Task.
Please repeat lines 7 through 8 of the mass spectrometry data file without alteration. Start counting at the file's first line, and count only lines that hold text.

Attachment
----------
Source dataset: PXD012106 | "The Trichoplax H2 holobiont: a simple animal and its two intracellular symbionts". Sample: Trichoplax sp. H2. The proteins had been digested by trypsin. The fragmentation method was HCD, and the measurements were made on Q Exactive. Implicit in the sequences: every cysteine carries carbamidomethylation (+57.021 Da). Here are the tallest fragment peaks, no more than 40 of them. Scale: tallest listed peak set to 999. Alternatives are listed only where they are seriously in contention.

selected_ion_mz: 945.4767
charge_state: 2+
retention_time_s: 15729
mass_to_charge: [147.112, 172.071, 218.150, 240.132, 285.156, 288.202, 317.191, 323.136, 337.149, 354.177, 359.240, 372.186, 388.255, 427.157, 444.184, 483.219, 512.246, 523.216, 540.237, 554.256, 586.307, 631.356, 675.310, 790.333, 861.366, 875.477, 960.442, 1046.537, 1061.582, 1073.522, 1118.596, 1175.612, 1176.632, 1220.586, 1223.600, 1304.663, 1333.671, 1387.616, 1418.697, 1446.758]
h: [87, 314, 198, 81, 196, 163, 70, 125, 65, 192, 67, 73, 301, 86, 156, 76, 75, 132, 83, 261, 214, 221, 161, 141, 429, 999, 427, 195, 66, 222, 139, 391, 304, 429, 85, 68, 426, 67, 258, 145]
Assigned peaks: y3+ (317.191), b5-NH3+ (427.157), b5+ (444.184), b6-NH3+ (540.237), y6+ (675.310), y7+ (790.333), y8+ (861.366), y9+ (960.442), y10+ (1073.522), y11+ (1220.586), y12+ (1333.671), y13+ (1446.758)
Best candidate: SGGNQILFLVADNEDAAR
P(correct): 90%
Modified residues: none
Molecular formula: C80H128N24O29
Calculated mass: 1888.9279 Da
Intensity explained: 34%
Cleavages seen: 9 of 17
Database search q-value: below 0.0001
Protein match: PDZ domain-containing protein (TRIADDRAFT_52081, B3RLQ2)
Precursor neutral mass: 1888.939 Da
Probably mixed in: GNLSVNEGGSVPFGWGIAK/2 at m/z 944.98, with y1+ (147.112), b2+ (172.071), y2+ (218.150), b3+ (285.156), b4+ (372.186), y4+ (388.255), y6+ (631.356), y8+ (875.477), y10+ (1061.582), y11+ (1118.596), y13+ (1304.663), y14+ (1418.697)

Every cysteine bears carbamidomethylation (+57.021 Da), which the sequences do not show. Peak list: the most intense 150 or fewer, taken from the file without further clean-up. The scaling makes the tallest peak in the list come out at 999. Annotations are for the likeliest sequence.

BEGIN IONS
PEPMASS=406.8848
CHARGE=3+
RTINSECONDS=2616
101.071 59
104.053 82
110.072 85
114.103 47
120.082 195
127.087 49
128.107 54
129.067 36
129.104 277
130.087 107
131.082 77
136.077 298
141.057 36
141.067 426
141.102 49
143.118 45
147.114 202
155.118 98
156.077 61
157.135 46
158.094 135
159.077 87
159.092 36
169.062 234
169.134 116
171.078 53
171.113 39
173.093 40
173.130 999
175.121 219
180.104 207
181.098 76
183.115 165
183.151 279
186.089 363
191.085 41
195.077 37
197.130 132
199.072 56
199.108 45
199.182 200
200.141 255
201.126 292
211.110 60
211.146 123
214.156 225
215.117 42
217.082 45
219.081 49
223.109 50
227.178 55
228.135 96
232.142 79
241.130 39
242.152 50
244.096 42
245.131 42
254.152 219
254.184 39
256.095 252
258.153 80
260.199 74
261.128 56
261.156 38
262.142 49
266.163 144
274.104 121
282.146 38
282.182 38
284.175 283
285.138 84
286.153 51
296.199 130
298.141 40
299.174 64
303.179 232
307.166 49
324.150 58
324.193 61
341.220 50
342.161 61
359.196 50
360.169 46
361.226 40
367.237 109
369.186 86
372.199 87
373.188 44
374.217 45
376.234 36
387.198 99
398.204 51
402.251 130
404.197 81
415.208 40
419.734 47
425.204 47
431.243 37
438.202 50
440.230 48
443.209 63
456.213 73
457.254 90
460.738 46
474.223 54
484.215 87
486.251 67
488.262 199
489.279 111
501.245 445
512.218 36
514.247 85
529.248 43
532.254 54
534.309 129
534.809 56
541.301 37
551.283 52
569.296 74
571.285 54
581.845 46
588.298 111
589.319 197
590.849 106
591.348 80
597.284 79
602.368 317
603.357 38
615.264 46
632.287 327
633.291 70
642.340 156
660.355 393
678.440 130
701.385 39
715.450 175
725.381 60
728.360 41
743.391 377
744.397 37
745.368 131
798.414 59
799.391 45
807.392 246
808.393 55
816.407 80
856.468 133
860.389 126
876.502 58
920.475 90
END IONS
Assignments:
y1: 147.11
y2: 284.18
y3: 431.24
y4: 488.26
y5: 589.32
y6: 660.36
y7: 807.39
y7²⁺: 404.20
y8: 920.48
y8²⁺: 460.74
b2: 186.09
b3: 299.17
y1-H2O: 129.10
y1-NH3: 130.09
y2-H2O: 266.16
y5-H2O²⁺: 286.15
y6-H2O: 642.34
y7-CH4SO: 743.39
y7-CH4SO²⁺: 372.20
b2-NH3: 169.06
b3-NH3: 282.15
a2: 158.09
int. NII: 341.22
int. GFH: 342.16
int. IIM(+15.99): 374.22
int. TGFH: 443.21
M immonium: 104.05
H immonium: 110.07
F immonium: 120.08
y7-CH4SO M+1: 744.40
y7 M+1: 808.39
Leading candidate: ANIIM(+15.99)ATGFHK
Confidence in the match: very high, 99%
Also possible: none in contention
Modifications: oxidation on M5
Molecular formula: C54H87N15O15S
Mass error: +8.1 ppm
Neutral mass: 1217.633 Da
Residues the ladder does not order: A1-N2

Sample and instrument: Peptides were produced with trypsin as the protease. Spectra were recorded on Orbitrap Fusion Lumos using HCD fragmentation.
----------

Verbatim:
Assigned peaks: y3+ (317.191), b5-NH3+ (427.157), b5+ (444.184), b6-NH3+ (540.237), y6+ (675.310), y7+ (790.333), y8+ (861.366), y9+ (960.442), y10+ (1073.522), y11+ (1220.586), y12+ (1333.671), y13+ (1446.758)
Best candidate: SGGNQILFLVADNEDAAR